I have read that as late as the early 1800s, Bene Israel used to abstain from eating beef out of deference to their Hindu neighbors, for whom the cow is sacred. On Saturdays, their village neighbors would tend their livestock for them, knowing that the Bene Israel did no work on this day in observance of their religion. In certain parts of Western India, you will occasionally find Bene Israel graves in Muslim burial sites, in places where perhaps there was no accessible Bene Israel graveyard available. Today, almost all of the synagogues in Bombay are located in predominantly Muslim areas. This is a factor of changing demographics; when the Jews relocated to other parts of the city or to Israel, others moved in. But it’s significant to note that to this day, the Indian Jews have not experienced any kind of persecution in India. A synagogue caretaker in Mumbai told me one day, during the height of the Arab-Israel War in 1967, a line of Muslim shopkeepers held hands across the gate of the Magen David synagogue, worried that it might come to some kind of harm. Nothing happened.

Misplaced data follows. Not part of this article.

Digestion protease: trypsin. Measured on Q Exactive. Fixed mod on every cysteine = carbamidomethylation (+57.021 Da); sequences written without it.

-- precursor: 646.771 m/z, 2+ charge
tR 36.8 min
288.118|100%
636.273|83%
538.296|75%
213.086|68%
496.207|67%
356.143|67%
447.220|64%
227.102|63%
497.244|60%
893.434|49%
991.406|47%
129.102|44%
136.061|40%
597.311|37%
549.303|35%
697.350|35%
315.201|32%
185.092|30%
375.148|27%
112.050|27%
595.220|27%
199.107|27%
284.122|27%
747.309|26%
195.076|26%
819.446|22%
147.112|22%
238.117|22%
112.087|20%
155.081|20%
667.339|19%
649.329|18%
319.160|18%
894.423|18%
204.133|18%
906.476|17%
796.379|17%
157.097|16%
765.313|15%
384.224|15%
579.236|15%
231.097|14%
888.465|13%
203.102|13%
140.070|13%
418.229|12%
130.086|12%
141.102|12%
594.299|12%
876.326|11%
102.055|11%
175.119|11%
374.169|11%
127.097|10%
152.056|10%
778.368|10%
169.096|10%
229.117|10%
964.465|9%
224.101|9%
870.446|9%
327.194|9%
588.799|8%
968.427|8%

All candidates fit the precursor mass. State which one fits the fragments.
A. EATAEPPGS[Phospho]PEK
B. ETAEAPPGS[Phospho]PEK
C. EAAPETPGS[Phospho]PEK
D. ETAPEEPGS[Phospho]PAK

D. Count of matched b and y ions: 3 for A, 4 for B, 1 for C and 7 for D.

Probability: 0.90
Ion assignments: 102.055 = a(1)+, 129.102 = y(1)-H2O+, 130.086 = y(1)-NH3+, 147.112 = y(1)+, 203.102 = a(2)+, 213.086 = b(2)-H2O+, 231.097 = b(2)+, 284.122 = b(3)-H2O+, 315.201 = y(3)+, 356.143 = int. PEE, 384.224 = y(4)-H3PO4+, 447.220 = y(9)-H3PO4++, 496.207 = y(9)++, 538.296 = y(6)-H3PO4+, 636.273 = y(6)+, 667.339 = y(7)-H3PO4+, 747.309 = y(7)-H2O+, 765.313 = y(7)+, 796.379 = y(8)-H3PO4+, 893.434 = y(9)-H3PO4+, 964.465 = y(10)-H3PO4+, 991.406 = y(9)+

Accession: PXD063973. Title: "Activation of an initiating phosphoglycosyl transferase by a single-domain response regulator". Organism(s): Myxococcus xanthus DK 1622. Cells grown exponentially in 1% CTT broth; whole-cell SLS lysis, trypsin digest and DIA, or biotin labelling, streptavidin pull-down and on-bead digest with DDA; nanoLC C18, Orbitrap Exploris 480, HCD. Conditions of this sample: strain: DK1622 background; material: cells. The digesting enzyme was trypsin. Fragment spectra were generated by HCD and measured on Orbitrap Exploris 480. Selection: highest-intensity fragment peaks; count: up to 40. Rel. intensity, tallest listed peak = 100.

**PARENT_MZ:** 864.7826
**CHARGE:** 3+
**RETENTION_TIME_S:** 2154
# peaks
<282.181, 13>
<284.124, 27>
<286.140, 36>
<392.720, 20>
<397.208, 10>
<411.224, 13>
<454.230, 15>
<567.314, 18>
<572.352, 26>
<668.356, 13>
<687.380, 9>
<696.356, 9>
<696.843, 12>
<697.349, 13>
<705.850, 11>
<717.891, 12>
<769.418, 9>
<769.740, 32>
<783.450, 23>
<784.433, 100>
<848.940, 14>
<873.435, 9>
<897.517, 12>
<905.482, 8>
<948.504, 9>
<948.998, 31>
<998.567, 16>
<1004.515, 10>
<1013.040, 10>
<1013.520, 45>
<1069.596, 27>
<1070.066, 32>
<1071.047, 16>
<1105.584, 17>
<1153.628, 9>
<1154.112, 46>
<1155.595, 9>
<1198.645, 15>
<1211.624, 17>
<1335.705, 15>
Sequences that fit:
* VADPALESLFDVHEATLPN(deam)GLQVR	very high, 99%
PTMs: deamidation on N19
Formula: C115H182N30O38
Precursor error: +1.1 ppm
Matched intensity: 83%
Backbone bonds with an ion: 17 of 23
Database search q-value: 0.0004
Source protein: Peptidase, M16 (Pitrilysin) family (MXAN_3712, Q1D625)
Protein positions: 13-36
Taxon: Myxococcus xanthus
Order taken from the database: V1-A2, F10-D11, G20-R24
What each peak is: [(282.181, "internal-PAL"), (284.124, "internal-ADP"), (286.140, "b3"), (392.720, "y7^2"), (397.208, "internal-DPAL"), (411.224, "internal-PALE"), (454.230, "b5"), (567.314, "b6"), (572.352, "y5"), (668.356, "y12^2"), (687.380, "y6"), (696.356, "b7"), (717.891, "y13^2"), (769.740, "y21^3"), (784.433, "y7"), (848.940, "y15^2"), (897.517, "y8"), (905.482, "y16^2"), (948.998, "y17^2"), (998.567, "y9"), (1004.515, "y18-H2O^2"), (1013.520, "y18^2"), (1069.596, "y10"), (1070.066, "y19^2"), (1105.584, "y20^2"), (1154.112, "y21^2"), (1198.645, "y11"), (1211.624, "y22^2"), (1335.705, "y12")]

Jews have risen to the highest levels of Indian society and played a small but significant role in Indian culture. Mumbai had an Indian Jewish mayor, Dr. Elijah Moses, in the 1930s, nurtured the work of celebrated Bene Israel poet Nissim Ezekiel, and boasted its own supermodel, Rachel Reuben, in the 1980s. My grandmother feared that with the steady migration from India to Israel her community might no longer exist in India, and I arrived with this same preoccupation. While there are only about 5,000 Jews currently living in India today, I see a less linear pattern of migration than I initially did. In small but significant numbers, I am now seeing a much greater flow of populations between the two countries; our increasingly globalized world means that it is possible to go back and forth between identities and national borders in ways that are unprecedented. Leah and Daniel, the young couple who get married towards the end of the book, now have a young son who divides his time between India and Israel. So he is truly growing up with a foot in multiple worlds, something that would not have been possible even one generation ago. I think that there will be a Bene Israel presence in India, small but significant, for years to come.